In trying to save a D.C. charter school, Chavez and TenSquare become the enemy

Two themes emerged at last night’s monthly meeting of the DC Public Charter School Board that focused on whether Cesar Chavez PCS for Public Policy should be allowed to close its Prep and Capitol Hill campuses. The first is that the bromide that has been accepted by the public school reform movement, namely that charters are public schools that are privately run, could not be further from the truth.

Yesterday, as in January’s charter board meeting, DC ACTS, the union associated with the American Federation of Teachers, was out in full-force with teacher after teacher, again wearing their red shirts embossed with the union logo, testifying against the consolidation plan. If charters were privately run, then the Chavez board could have made the decision on its own to shutter campuses and it would have been a done deal. Instead, hours were taken up by testimony by the union, complete with claims that Chavez and TenSquare, the company hired by the school to turnaround its academic performance, were “monetizing its assets.” It was simply a financial decision, the unionized Prep campus instructors asserted, meant to line the pockets of the board and the consulting group. Never mind the significant improvements in Performance Management Framework scores that Chavez has posted since it partnered with this firm.

Now it is actually the finances that provide the final proof that these alternative schools are not privately run. As pointed out by Andre Bhatia, co-chair of the Chavez Board, the school in 2010 consolidated its debt around the renovation of two schools and the purchase of the Parkside campus into $27.2 million in bonds. The bond payments come to $2.45 million per year. In order to cover this cost the Chavez network needed to grow to 1,500 students. However, currently, there are only 930 students enrolled in the network. The Prep and Capitol Hill campuses have been losing students for years, and the total number will decrease by 130 when Parkside Middle finally closes.

In 2017, according to Bethany Little, also a co-chair of the Chavez board, when the DC PCSB was pondering the decision as whether to shutter Parkside Middle due to poor academic performance, the school warned at least five times that this move would place severe financial pressure on the charter which would most likely result in reconfiguration of its campuses. The situation that Chavez finds itself in now is that it can merge its Capitol Hill High with Parkside and turn out the lights at Prep with the displacement of 133 sixth and seventh grade students, or become insolvent with the result that almost a thousand pupils would have to find new schools in which to enroll.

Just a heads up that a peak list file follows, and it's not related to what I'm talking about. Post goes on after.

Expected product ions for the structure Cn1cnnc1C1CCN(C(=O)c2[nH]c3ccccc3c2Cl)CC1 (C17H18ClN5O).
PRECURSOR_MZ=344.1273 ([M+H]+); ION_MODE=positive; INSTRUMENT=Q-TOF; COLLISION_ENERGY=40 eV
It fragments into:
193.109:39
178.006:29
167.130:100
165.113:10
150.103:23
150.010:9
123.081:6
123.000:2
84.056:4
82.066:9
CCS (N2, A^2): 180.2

Of course, if the school’s board could make unilateral decisions, Parkside Middle would still be signing up new pupils. Just as with Excel Academy PCS, City Arts and Prep PCS, and National Collegiate Academy PCHS, the ruling to end operation came from a public governmental body, the DC PCSB, and not from boards that are free to operate without outside interference. We really have to reject the claim that charter schools are privately run at every opportunity.

My second takeaway from the session is that labor unions have really fallen out of favor in this country, and that this is a positive sign. On Monday, Mrs. Irasema Salcido, the founder, first principal, and current board member of Chavez, read a prepared statement and spent more time than any of the school representatives explaining and defending the strategic initiative that was the subject of the evening’s conversation. This is quite a turnaround in her viewpoint, since I remember Mrs. Salcido’s background as I listened to her detail it numerous times to others when I was involved with this school. She was raised by her grandmother in Mexico, and when she was 14 years old she came to this country to join her parents, speaking no English. She picked strawberries in the fields from sunup to sundown with other migrant workers, eventually obtaining a Master’s Degree from Harvard University. Her experience led her to name her charter school after Cesar Chavez, the farm worker union organizer. But here she was for all to see exerting that the singular viable path forward involved closing the only unionized D.C. charter. As an aside, I should mention that since becoming a part of DC ACTS almost two years ago, a collective bargaining agreement has never been finalized with the Prep staff. Unions have no place in an educational movement that depends on being able to make minute-by-minute operational adjustments to meet the needs of scholars.

The charter board will vote at its March meeting whether to approve the Chavez proposal.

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